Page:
The big colleges and universities are very tempting to a young student. These are schools with large athletic programs, recruiting programs, and lots of word-of-mouth advertising. Small colleges, on the other hand, aren’t considered nearly as often. This article looks at five benefits of attending a smaller college. Maybe it’ll broaden your prospective college list to include places that match the definition of “small,” being one that has less than five thousand students. Some of the benefits, as discussed below, are small class sizes, more paper-writing, individualized time with professors, a tither community, and the feeling that you matter. Sure, they don’t have everything that bigger schools have, but as you’ll read, they have a lot to offer!
1. Smaller Classes
You enter the classroom ready to make friends with your professor and classmates, only to find an auditorium filled with hundreds of students and a frazzled graduate student who is barely a speck in the distance at the front. The “professor” lectures on and on with no pause, just trying to get all the information into your heads. There’s no time for icebreaker games, individual questions, or in-depth discussions about the material at hand. Enter a classroom at a small college, however, and you’ll gain a very different experience. First of all, since small colleges don’t have graduate schools, all the professors are actual professors, not inexperienced graduate students. Secondly, small college professors often take the first day to play icebreaker games so everyone gets to know names and a little about their professor and fellow students. Thirdly, most of your classes will have less than twenty-five students in them, allowing for intimate discussions, friendship-making, and collaborative projects.
2. You’ll get to write more papers
The first thing to go when a professor has hundreds of students is the tedious process of grading papers, so expect to write less in a large college setting. However, one of the benefits of a small college setting is that professors can take the time to proofread and properly give feedback on papers, offering constructive criticism on how to improve your writing and research skills. Today’s careers are filled with writing: research papers, articles for your company’s newsletter, e-mails and memos, and much more. According to Katherine Hansen’s article, Writing Skills, More Important Than Ever on the Job, “two-thirds of salaried workers in large U.S. companies have jobs that require writing.” Writing is, more than ever before, an essential part of the majority of careers, and the truth is that the more you write, the better you’ll get at it. Thus, students at smaller colleges will get more opportunities to become better employees and will be more likely to get better jobs.
3. One-on-one time with professor
How can one individual get to know the individual interests and needs of two to three hundred students? The answer is they cannot. If you want to know your professor and have a professor who knows you, you need to attend a small college. There, the professors will say hello to you as they pass you in the hall, speak with you for longer periods of time in their office hours (since there are fewer students to take up their time), and can get to know you as a person rather than just another face in the crowd. Knowing you well will lead to better advice on your personal goals and future endeavors, as well as better letters of recommendation because the professor will actually know what to write. If you have a disability, too, your professor will be more able to accommodate you with specialized instructional experiences. For example, one student at a small community college who was blind asked her psychology professor how she could learn the parts of the brain. Because the psychology professor had a small class and ample time, she was able to sit down with the student and a hands-on model of the brain and point out the different lobes and features of the human’s thinking machine. This could never have happened at a large college; the professor simply wouldn’t have the time or understanding of the student’s needs.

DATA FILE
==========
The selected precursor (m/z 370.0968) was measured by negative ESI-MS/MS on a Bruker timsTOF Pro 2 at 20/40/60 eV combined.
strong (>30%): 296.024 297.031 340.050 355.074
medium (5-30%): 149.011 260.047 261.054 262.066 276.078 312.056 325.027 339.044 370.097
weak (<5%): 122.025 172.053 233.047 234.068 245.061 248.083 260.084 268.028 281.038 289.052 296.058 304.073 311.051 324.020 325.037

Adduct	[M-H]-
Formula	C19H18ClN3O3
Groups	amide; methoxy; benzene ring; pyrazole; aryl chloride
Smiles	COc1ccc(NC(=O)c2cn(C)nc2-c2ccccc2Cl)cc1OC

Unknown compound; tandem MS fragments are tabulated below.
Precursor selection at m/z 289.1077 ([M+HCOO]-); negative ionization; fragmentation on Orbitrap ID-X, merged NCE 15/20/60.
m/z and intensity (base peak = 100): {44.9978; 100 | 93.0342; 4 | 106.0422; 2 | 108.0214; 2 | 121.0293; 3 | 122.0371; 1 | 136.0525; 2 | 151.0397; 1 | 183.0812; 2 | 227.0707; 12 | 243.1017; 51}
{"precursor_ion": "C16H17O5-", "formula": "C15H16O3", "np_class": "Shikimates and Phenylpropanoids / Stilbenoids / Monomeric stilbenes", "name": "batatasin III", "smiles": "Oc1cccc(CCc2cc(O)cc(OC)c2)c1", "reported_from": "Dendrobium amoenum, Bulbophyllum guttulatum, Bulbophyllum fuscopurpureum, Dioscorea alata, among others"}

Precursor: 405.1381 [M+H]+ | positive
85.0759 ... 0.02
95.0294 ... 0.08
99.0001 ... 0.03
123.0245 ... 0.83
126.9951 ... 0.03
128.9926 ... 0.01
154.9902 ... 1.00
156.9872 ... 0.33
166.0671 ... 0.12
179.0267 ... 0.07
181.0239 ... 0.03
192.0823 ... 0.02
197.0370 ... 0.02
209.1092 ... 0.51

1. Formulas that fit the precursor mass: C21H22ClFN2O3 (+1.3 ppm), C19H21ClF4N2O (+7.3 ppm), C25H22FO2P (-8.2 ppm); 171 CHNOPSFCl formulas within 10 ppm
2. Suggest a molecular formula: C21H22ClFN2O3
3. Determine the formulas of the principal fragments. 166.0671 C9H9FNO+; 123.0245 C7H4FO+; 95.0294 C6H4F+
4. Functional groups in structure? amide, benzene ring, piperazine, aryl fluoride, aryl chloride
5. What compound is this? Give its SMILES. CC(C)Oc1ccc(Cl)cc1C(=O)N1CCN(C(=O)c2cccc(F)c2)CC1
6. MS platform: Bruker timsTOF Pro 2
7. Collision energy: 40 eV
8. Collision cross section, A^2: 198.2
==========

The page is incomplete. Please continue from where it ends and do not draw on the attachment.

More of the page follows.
4. Closer knit community
Like in a small town, the students and faculty at a small college will be able to learn your face and put a name to it. You’ll have friends everywhere you go that know not only who you are, but what extracurricular activities you participate in, where your next class is, and what time you eat lunch and with whom. This means you’re more likely to form lifelong friendships and relationships, leading to more networking and a happier life.
5. You’ll get the Feeling You Count
The last benefit of small colleges is a feeling, something not qute measurable. At large universities, it’s easy to find yourself feeling like just a number, one of a mass of people being pushed to go with the flow. At a small college, on the other hand, you get the feeling you really count. Every student can make a real difference in the community they live and study in, and individualized learning makes it possible for each student to find their niche in the community. While large colleges may make you feel like you’re only worth your tuition bill, small colleges help students feel like they really matter through individualized learning. Your future matters to the college, and it really shows.
Colleges with less than five thousand students are nothing to blink an eye at. You’re more likely to get individualized learning at these small colleges. Benefits of small college attendance include smaller classes, more writing opportunities, one-on-one attention from professors, a community that is closer-knit, and the feeling that you count for something. Hopefully, reading this article has convinced you to include some small colleges on your prospective attendance list. Take a tour, talk to the students, and maybe you’ll find yourself attending one in the fall.